The Stirring of a Breeze

Note: This post was also republished here.


I see posts from numerous freshmen on the LUMS Class of 2018 Facebook group discussing their upcoming departure and preparations for their new life at LUMS. Everyone is expressing their joy and excitement. How they can’t wait for the orientation. How their dream has finally come true. When they are planning to depart for Lahore. What they are looking forward to. What their plans are.

Although this is what I, too, should be feeling right now, as I sit here in my soon to be vacated room with shopping bags and boxes beside my bed filled with clothes and presents for relatives in Pakistan, all I am feeling is an overwhelming sense of sadness and… emptiness; along with an inability to appreciate the fact that all this is actually happening. I’m really leaving.


It’s sort of strange when you think about it. All through the A-Levels and the SATs, this is what I have been looking forward to: going to a prestigious university and learning Science and Engineering. I still remember looking up the requirements of universities online and going through the immensely tedious and annoying (akin to torture, really) admission processes. I was excited then… restless, motivated, driven… but not sad. Not the least bit sad or anxious.

Maybe it was because I was so occupied with what I could gain from achieving my goal that I hardly took the time to contemplate what I will be losing, at least temporarily. I think I can handle living in the on-campus accommodation (especially considering it’s probably one of the best in Pakistan). I also believe I can handle the tough workloads and competitive environment of a Science and Engineering School. I also hope that if I work hard it won’t be difficult to get into my desired major, Electrical Engineering, along with a minor in Physics. However, the biggest problem I think I will face is the fact that, well… I’ll miss my mom a lot.

This is for grad school but most of the stuff is applicable to undergrads as well. Especially the last part.

What I must realize, however, is that times have somewhat changed since the departure of 19 year old Chandrasekhar on a ship to Cambridge for his MSc. in Physics. I’m going on an airplane instead of a ship, for one. Not to mention, I can contact my family instantly via phone calls, emails, social networking etc. instead of sending ye olde letters or waiting for the telephone operator to finally put an international call through. Hence, I definitely need to stop acting like a baby.

I can’t live on my dad’s money forever and I know it. On top of that, university will provide me with something I have always craved and hungered for… knowledge. Especially knowledge about Physics and Engineering and all sorts of other scientific fields. I guess I should stop sulking like a kindergartener and act like an adult for once (which is pretty difficult for me, considering I have a maturity and IQ level less than that of an average elementary school student). When I was young, I always assumed I’d be far more mature and grown-up-ish at the age of 19. Yet, here I am, as stupid as ever.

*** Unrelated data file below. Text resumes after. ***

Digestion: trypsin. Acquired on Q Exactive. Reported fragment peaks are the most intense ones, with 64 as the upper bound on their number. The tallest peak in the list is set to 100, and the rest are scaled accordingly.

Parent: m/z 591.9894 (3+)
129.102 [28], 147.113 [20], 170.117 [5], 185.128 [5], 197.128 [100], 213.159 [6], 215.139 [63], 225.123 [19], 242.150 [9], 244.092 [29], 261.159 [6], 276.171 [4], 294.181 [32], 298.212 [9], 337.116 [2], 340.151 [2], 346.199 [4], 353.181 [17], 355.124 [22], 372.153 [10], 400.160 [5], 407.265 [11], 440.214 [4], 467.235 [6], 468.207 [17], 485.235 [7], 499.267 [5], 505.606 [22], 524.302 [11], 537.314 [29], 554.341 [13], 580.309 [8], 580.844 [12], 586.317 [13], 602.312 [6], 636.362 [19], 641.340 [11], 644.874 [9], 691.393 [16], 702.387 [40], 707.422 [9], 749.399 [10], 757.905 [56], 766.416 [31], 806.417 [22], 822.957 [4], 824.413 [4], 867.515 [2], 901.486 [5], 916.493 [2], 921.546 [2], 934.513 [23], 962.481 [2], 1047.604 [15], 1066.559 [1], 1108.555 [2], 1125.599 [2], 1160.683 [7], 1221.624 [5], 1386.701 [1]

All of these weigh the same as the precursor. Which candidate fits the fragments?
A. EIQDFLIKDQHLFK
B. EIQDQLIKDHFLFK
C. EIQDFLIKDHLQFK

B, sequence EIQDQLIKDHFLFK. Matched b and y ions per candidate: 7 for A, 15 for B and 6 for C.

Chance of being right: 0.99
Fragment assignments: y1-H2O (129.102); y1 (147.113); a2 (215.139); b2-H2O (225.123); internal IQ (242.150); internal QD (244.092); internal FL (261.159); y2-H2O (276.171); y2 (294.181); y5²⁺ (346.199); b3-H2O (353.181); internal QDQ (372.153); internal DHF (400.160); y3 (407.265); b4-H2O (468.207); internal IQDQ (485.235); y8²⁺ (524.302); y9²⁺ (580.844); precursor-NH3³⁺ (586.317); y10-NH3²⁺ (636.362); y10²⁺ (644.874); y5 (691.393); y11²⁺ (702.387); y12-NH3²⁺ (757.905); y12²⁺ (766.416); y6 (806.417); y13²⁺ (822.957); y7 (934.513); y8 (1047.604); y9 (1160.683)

Also, on a more positive note, this is my 96th blog post. Only four more left till I reach the goal of publishing a 100 posts on this blog. I still vividly remember the day I made my first post after transitioning from my previous blog about three years ago. Ah… the memories.


A Tale of One City…. Divided in Two.

My town, Buraimi, is a strange one.  It’s a kind of no man’s land between Oman and the UAE.  The Omani Border check post is located 6 km from here, and the UAE Border check post surrounds the town’s other three sides.  On the other side of the border, is the huge city of Al-Ain, in the UAE. The town of Buraimi, was actually just a small suburban colony of Al-Ain. After the border between Oman and the UAE was defined, Buraimi was excluded from Al-Ain and a border was built between the two. You can even see the cars in Al-Ain passing right beside you at parts where the border is between two adjacent roads.

Omanis living in Buraimi regularly go to Al-Ain. Both countries being part of the GCC, do not need a visa. Expatriates, like me, need to buy a 50 Rial. 6 month pass to visit Al-Ain.

I think it’s very extra-ordinary, to be living in a city divided into two. I can use both currencies here, the Omani Rial and the UAE Dirham. I can get the full advantages of the huge bustling city of Al-Ain, while enjoying the quiet , peaceful townlife of Buraimi at the same time. 😎 .

Sohar Beach: Afternoon.

Picture taken in the afternoon at the beautiful Sohar Beach. One of my favourite places in the world 😎 . Unfortunately, I had  forgotten to take my camera, so I shot it with my mom’s Nokia E5-00, 5.0 megapixel camera. So the quality is good but it could have been better :(.

Beach At Sohar, Afternoon




Buraimi : The Same Road, Different Times.

Just want to share some random pictures and interesting things about the town I live in, Al-Buraimi, Oman.  I’ve taken a series of pictures at different times of the day from my balcony of the road outside. Weird how everything seems different every time, even though it’s the same place! 😕

Sunset in Buraimi

Dusk in Buraimi

Night in Buraimi